Ahoy, squirts! Quint here. There's an interesting behind the scenes dynamic when you review movies, even if it's someone like me who doesn't review nearly as often as I should. Being in Austin has it's great advantages in that it's an awesome city with awesome food and awesome film festivals, so filmmakers tend to like to come here. The Alamo Drafthouse being centered here helps, too. So, we're often on the front line when it comes to seeing movies early.
But even though Austin is a much bigger movie town than Houston or San Antonio, we don't have the population to be in the “Top 30 markets,” which someone somewhere put on a list. That means for some marketing strategies we won't get press screenings.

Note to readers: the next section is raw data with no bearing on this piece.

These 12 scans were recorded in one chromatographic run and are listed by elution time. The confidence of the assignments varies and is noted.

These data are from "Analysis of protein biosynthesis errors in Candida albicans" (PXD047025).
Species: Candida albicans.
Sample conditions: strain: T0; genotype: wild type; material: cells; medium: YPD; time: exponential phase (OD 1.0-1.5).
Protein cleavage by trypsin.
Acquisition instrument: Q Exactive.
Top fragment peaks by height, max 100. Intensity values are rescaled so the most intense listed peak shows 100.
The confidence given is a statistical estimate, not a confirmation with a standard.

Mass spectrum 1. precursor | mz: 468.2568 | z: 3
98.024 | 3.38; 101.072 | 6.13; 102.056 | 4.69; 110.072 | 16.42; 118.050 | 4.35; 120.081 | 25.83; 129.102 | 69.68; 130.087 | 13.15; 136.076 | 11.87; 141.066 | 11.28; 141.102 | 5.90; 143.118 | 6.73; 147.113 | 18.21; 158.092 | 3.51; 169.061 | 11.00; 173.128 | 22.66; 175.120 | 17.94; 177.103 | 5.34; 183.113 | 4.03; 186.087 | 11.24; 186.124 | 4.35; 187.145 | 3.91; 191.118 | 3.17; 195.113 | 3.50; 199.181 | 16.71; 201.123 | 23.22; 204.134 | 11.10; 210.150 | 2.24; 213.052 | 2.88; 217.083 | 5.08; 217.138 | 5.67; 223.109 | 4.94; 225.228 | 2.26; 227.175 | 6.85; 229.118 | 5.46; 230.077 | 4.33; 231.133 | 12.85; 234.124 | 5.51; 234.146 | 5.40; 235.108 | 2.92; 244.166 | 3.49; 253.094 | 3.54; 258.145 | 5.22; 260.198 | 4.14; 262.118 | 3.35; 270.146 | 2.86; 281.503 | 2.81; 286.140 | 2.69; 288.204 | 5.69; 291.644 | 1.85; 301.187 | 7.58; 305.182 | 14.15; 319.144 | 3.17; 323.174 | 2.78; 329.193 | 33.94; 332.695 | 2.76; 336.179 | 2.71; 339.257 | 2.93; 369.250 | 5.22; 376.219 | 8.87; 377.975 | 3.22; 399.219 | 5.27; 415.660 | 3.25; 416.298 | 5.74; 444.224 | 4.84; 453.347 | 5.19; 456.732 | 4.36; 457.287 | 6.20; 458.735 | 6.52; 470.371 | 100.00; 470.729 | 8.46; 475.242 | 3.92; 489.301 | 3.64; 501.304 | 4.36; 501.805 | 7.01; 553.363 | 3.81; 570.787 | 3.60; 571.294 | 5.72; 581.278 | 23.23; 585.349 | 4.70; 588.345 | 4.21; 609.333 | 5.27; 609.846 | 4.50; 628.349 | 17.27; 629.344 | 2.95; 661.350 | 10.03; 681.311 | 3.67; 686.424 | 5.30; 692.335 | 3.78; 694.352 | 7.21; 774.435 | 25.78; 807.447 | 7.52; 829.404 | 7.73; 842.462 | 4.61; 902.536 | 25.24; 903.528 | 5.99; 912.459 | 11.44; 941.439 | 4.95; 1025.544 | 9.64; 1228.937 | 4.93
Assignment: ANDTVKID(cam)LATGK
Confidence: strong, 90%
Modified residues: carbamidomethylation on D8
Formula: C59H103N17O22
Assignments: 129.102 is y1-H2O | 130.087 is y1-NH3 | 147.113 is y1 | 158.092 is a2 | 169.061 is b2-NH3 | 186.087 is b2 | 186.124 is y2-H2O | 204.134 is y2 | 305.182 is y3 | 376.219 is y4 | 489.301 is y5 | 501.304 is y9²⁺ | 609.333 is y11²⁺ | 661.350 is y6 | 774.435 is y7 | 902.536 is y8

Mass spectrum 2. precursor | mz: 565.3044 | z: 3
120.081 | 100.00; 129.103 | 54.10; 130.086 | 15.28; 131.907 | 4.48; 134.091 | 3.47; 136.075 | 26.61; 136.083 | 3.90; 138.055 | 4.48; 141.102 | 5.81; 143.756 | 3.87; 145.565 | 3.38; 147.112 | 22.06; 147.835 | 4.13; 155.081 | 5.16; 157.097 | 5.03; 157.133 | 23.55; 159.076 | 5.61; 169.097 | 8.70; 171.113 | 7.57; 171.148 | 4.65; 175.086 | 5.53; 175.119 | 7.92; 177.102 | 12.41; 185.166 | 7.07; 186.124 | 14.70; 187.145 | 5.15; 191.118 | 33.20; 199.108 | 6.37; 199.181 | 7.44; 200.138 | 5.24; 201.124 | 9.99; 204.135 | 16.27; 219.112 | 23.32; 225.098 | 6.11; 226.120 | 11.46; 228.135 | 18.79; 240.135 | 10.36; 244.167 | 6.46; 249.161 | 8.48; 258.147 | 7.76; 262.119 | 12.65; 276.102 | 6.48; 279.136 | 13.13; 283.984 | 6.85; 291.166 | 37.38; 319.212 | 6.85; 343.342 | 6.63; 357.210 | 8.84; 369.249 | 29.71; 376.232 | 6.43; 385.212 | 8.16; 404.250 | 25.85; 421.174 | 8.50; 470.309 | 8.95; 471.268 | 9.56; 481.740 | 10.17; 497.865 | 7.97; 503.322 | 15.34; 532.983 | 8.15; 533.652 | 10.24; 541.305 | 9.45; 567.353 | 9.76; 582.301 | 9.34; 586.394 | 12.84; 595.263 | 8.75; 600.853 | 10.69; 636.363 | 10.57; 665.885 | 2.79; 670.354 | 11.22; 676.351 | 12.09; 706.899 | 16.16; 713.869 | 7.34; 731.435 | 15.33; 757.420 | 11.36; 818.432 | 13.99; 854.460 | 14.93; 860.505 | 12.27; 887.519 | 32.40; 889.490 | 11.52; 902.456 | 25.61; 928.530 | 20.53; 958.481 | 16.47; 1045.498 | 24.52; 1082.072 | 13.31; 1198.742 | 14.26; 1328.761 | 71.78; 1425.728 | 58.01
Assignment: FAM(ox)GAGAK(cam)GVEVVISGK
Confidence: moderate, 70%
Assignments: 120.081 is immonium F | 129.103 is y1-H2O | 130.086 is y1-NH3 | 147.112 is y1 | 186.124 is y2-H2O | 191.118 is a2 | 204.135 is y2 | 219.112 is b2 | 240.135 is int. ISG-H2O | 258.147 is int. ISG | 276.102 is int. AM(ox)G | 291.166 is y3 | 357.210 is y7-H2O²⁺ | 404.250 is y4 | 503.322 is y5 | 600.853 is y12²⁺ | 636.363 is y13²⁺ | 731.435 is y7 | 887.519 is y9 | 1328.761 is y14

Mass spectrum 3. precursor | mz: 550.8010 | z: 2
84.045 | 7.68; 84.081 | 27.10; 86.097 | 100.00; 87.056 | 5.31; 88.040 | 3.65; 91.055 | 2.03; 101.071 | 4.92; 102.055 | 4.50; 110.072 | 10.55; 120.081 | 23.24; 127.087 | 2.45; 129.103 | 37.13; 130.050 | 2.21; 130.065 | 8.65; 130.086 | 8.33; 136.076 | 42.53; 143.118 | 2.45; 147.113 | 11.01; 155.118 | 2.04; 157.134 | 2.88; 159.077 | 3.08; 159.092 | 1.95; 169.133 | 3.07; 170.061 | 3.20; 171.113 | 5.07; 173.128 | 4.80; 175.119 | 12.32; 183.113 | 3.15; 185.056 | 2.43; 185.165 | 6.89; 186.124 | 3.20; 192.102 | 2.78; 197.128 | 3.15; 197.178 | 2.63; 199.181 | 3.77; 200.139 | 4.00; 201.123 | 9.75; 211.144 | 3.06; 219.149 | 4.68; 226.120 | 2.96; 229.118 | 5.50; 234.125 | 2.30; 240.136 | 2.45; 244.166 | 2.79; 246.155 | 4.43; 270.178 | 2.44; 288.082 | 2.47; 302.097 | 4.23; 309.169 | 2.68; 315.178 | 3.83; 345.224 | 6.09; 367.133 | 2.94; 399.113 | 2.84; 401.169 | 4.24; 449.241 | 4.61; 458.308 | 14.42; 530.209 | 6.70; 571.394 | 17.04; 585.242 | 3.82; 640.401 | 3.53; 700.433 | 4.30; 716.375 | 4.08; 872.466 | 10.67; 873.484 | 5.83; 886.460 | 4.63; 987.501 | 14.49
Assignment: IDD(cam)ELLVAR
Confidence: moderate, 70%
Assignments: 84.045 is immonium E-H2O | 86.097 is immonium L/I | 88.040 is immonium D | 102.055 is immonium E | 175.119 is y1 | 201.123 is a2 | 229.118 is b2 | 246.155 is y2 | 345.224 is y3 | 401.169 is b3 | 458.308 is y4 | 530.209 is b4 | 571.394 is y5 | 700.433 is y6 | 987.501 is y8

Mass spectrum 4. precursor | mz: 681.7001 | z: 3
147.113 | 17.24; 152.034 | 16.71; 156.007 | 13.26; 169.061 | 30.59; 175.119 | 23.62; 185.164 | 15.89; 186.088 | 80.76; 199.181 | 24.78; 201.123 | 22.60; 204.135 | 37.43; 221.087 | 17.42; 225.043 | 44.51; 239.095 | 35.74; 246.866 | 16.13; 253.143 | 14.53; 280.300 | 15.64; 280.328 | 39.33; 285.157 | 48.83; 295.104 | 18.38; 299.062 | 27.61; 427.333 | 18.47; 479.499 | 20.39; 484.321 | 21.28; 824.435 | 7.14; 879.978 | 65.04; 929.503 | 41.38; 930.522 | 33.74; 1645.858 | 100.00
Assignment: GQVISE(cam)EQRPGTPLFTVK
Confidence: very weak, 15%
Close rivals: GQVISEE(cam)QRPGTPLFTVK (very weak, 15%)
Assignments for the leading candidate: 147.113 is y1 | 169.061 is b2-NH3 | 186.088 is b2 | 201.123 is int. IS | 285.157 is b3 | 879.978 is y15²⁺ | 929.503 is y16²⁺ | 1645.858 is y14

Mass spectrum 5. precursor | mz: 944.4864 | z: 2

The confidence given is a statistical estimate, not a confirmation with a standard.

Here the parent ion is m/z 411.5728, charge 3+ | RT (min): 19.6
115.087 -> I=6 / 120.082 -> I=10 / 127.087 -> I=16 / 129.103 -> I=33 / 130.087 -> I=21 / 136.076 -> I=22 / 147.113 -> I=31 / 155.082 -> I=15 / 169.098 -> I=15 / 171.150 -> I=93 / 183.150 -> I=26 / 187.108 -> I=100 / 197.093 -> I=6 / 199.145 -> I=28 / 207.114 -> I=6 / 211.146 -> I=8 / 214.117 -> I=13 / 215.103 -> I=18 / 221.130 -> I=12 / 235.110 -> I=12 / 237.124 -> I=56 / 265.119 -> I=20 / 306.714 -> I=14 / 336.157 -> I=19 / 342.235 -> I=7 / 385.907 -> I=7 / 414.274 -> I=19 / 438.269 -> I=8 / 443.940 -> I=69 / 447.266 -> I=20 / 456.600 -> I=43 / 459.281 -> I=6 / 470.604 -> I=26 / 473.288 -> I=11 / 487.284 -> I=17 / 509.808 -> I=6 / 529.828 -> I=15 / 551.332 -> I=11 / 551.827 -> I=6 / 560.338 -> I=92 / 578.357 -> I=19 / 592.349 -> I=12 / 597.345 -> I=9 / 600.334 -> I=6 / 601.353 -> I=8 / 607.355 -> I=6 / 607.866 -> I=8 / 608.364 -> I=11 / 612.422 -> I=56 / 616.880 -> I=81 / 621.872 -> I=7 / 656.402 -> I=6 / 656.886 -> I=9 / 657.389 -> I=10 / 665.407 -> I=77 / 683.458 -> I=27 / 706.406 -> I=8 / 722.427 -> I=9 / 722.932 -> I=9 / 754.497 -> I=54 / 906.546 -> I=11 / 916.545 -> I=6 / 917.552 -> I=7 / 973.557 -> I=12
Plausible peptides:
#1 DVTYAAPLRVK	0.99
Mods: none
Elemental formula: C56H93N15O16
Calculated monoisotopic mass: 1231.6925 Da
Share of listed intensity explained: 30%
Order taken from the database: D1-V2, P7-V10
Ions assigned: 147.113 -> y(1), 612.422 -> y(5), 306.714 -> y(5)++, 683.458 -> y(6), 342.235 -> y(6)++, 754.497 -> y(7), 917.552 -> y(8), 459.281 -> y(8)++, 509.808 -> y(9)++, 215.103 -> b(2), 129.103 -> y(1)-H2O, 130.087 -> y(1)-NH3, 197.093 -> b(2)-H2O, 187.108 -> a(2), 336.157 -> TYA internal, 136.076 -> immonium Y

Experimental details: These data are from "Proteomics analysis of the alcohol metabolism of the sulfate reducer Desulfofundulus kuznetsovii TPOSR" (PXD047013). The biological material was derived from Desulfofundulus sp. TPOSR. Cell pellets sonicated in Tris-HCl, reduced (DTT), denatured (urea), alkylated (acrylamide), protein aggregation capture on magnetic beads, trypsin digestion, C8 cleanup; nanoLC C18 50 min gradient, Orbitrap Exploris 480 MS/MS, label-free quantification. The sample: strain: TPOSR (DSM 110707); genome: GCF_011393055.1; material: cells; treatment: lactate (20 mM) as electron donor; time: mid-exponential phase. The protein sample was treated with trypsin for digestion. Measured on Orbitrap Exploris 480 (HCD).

That's what happened with Chappie. I'm actually not all that peeved about it, to be honest, because I'm of the fairly unpopular opinion (at least with my critic friends) that the studios don't owe us free, early screenings. It's a great system that works wonders for my wallet in this line of work, but at the end of the day I feel weird when critics demand free, early access to things.
I'm sure you follow a few reviewers on your social medias of choice and you'll always see them use press screening strategy as a weathervane for the film's quality. “The studio knows they have a stinker. They're hiding the film from us.” Often times that's accurate, but what critics don't usually take into account is sometimes the studio isn't scared of showing a movie, they're scared of showing a movie that the critics have already been sharpening their knives for.